Headline conveys misinformation

A headline in the Los Angeles Times mistakenly reported a causal relationship based only on correlational data. The headline, “Watching TV shortens life span, study finds,” implies that a factor causes an outcome. However, as is clear in the body of the article by Jeannine Stein: “Researchers found a strong connection between TV hours and death from cardiovascular disease, not just among the overweight and obese, but among people who had a healthy weight and exercised.”

As is true with many tools (see, e.g., the scalpel), language is a powerful tool that can misused. We educators must do a better job of helping students understand the logical relations in statements. To be sure, small slips are bound to occur; as the saying goes, “nobody’s perfect.” Therefore, it’s incumbent on we readers to be alert for misinformation.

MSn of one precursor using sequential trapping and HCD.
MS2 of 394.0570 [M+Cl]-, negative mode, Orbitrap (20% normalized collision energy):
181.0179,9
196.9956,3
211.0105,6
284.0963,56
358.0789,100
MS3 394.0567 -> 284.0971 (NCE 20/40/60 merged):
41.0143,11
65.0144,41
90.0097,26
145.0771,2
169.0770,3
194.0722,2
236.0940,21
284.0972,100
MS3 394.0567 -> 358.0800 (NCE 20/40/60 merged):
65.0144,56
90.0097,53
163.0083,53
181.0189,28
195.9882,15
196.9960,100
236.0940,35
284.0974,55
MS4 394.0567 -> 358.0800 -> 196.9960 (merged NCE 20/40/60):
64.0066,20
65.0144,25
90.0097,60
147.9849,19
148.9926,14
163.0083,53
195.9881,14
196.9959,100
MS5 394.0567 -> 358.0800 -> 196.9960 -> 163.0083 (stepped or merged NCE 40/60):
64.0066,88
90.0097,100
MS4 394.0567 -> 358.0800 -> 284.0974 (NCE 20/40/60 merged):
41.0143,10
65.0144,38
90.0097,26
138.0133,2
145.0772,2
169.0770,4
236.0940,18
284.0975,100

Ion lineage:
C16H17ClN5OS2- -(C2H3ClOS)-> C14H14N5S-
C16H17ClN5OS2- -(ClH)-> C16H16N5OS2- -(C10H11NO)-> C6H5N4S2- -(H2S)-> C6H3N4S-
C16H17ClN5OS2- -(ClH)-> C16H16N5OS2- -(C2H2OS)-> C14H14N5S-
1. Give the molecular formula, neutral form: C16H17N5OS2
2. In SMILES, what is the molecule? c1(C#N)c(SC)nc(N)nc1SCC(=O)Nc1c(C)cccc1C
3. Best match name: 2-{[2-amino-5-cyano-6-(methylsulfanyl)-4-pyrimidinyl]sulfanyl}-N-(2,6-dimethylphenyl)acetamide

Read Ms. Stein’s story about the correlation between inactivity and cardiovascular health.



Filed under Amusements, News, Notes and comments, Running, Skepticism

2 responses to “Headline conveys misinformation

  1. I thought I would point out that the headline writers for newspapers are seldom the reporters.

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